According to MIT economics professor Richard Schmalensee, energy independence does not mean that U.S. consumers will be immune from global oil price shocks. After all, the demand for oil will continue to explode in emerging markets like China and India and U.S. oil producers will sell to the highest bidder. The good news is that some of the money being paid for high-price oil will go to North Dakota rather than Saudi Arabia and that is a very good thing for U.S. national security and world peace.

The energy future looks very bright for the United States and looks very bleak for China, India, and the European Union. Just look at the degree of oil-import dependency faced by these countries by 2030 in the BP presentation (page 78):

  • European Union: 94% 
  • India: 91%
  • China: 80%

See you; I wouldn’t want to be you.

Crude Oil Will Hit $247 Per Barrel by 2035

According to the Paris-based International Energy Agency (IEA), a 28-member group of oil-importing countries organized in the face of the 1973 Arab oil embargo, oil prices will skyrocket to $247 by 2035.  Based on an average 2011 price of $101.54 (page 6), this would amount to a 143% price increase! Sounds like a lot, but that projected price increase is over a 24-year period so the annualized gain is only 3.8%. An interesting question is how much of this 3.77 projected annual price increase is due to increasing real demand and how much is due to inflation? The answer can be derived by the Fisher equation:

(1+inflation) * (1+real) = (1+nominal)

The IEA World Outlook 2011 (page 62) projects oil prices in constant 2010 dollars (i.e. real) to rise to $140 per barrel by 2035. Divide the $140 real projected price in 2035 by the $101.54 average price in 2011 yields a real increase of 37.9% or 1.35% annualized.

To find the inflation component, divide (1+ the total nominal annualized price increase of 3.77%) by (1+ the 1.35% annualized real price increase) and the result is an annualized inflation increase of 2.39%. In other words, most (63%) of the projected increase in the oil price to 2035 is due to inflation and only 37% is due to increased real demand. The long-term average inflation rate is 3.24%, so the IEA’s 2.39% annualized inflation projection over the next 24 years is below average inflation which makes sense given the “new normal” of below-average economic growth due to the global debt crisis.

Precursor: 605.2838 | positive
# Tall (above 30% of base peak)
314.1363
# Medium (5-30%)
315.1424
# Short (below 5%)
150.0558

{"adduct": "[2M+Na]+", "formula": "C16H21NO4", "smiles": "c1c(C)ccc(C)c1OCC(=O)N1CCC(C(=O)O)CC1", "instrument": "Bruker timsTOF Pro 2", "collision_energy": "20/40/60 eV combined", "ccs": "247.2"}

Bottom line: U.S. energy independence is going to happen soon thanks to fracking technology which is already here and doesn’t need any government subsidies. As the Exxon Mobil (NYSE: XOM) 2012 report entitled The Outlook for Energy: a View to 2040 points out (page 1):

Oil, gas and coal continue to be the most widely used fuels, and have the scale needed to meet global demand, making up about 80 percent of total energy consumption in 2040.

Renewable energy sources may be “cute,” but simply aren’t game changers for the foreseeable future and taxpayer money should certainly not be wasted on developing these tangential energy sources. Just look at the chart on page 19 of this paper prepared by the International Energy Forum (IEF) which shows the relative share of world energy demand different energy sources commanded  as of 2009 and as projected by the IEA in 2035:

Energy Source

2009 Market Share

2035 Market Share

Oil

33%

27%

Coal

27%

30%

Natural Gas

21%

23%

Nuclear

6%

6%

Hydro

2%

2%

Biomass

10%

9%

Other Renewables (e.g., solar, wind)

1%

3%

 

The share of the “big three” fossil fuels (oil, natural gas, and coal) remains virtually the same (80% vs. 81%) over the next 24 years with the share commanded by renewable energy sources increasing by only 1%.

Among the fossil fuels, the Exxon report (pp. 8, 29) projects that coal is the long-term loser: coal usage will peak in 2025 and then “begin a long-term decline for the first time in modern history.” Coal stocks certainly have performed horribly so far in 2012, but I don’t think that the stock market is anticipating coal’s post-2025 demise just yet. Rather, coal is suffering from increased environmental regulations limiting toxic air emissions and the shift of electric utilities to extremely-cheap natural gas.

Hands Off U.S. Energy Policy, President Obama

In conclusion, President Obama’s March 1st speech arguing that more government subsidies for renewable energy sources is necessary to achieve U.S. energy independence is just plain wrong. Pursuing costly and uneconomic renewable energy sources is not needed for the U.S. to achieve energy independence. Fracking U.S. oil shale deposits will do the job, thank you very much. The U.S.government should stop interfering with energy markets and let the United States achieve energy independence the old fashioned way – through the free market and American private-sector ingenuity.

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Stock Talk

  1. avatar
    Joseph Pajak Reply March 22, 2012 at 6:20 PM EST

    Very good information.
    Great insight.

  2. avatar
    Dave Reply March 10, 2012 at 10:54 AM EST

    Amen to that !

    • avatar
      Dave Reply March 10, 2012 at 10:55 AM EST

      in reference to:

      The U.S.government should stop interfering with energy markets and let the United States achieve energy independence the old fashioned way – through the free market and American private-sector ingenuity.